Call The Midwife Tackles Female Genital Mutilation In Latest Storyline

Anti-FGM campaigner Nimco Ali advised the makers of the BBC One drama on the groundbreaking episode

This Sunday’s episode of Call The Midwife (BBC1 8pm) will chart new territory as the sisters of Nonnatus House tackle female genital mutilation in 1960’s Poplar.

The BBC One drama will take a sympathetic look at the plight of Nadifa, a mother-to-be from Somaliland, who has undergone the procedure and is struggling with the after-effects.

Heidi Thomas, creator and writer of the series, told Woman’s Hour she had wanted for some time to explore the issue: “I have been interested in FGM for some time and it did seem to me that if we waited until 1962, the Somali community were beginning to settle and establish a foothold in the East End.”

An estimated 200 million girls have undergone FGM worldwide. The procedure involves the partial or total removal of the female genitals for non-medical reasons. UK hospitals now treat one FGM survivor every hour.

Nimco Ali, anti-FGM campaigner and co-founder of Daughters of Eve, advised the programme makers on the episode. Ali, who underwent FGM at just seven years old says that while the episode’s approach may “ruffle some feathers”, she was impressed with the “immense level of knowledge” the writers showed.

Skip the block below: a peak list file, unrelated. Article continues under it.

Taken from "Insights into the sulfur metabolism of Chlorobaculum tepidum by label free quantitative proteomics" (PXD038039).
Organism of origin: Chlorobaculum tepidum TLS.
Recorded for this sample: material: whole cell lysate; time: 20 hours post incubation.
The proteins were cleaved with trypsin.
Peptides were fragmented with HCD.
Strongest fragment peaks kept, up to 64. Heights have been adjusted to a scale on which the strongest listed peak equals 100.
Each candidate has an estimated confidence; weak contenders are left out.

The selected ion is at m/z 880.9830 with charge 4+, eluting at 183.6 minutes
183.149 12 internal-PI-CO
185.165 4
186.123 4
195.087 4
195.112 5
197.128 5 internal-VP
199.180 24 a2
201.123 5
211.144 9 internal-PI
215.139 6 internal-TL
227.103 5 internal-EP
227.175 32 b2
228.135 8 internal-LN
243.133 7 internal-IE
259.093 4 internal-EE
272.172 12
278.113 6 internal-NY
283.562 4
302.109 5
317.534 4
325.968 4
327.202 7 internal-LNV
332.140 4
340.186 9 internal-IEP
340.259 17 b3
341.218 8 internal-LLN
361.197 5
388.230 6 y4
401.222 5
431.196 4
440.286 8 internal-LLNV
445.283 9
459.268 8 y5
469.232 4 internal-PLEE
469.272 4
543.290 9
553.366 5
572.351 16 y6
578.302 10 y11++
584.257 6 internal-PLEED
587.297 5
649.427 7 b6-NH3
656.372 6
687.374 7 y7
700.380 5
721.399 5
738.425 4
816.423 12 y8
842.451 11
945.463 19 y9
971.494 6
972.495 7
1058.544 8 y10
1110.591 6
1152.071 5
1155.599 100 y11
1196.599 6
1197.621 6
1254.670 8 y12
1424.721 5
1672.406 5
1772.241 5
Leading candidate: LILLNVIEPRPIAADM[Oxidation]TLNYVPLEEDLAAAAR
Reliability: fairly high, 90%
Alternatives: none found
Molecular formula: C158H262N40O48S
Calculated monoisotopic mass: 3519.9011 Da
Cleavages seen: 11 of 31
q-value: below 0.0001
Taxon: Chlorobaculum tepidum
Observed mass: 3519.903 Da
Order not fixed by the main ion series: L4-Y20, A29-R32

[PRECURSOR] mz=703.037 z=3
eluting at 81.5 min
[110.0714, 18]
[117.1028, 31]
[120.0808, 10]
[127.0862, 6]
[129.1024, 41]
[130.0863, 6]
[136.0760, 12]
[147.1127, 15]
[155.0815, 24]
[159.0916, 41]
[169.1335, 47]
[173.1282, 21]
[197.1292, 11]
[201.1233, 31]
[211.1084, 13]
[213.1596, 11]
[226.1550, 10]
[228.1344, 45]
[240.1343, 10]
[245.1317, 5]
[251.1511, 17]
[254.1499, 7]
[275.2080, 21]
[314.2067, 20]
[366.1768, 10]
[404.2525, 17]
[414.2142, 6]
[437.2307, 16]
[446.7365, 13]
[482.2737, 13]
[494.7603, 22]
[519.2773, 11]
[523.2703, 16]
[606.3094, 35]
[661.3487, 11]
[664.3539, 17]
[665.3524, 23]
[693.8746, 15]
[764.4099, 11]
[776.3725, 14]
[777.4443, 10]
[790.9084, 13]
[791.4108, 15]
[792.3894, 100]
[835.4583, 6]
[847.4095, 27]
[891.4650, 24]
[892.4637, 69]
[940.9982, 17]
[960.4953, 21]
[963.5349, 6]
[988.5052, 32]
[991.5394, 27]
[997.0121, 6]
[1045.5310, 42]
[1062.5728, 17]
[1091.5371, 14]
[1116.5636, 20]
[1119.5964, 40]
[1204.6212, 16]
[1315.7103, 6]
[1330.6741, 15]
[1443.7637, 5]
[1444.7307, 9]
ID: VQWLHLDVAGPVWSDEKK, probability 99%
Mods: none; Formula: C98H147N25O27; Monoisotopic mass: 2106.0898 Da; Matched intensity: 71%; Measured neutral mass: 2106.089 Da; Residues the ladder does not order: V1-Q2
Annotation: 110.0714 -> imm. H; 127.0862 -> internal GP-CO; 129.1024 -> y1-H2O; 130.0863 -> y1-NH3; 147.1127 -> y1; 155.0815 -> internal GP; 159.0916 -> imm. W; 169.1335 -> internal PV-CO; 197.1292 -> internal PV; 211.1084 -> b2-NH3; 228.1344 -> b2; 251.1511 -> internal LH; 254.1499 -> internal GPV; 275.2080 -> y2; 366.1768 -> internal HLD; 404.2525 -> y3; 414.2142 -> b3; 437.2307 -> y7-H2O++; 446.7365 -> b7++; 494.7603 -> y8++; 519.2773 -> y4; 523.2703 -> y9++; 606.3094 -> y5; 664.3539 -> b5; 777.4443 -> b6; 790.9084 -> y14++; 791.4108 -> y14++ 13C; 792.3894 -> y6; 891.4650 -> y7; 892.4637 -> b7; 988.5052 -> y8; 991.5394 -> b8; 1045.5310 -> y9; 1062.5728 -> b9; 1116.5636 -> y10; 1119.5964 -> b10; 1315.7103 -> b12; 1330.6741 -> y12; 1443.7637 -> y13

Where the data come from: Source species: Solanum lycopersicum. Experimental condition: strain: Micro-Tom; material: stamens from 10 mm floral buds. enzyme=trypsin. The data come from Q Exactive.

“[It’s about] setting yourself in the mindset that it was set in the 1960s – this was the language that they used,” she told the Guardian. “There is that authentic thread that runs from the realities of 1960s to the privileges and the work that’s waiting for us [as anti-FGM activists] in 2017.”

Ali hopes that viewers won’t feel overwhelmed by the trauma that FGM brings, but that they will feel heartened to act and support anti-FGM causes.

“If you look at the statistics around FGM they look massive, and there’s no way to come at it, but it’s one girl in one generation. It’s about breaking the cycle.”

“I’m hoping that… a lot of my sisters will see that they can have these conversations. That a midwife might not necessarily be of this culture but they understand and as women they can appreciate their experiences from a Somali perspective.”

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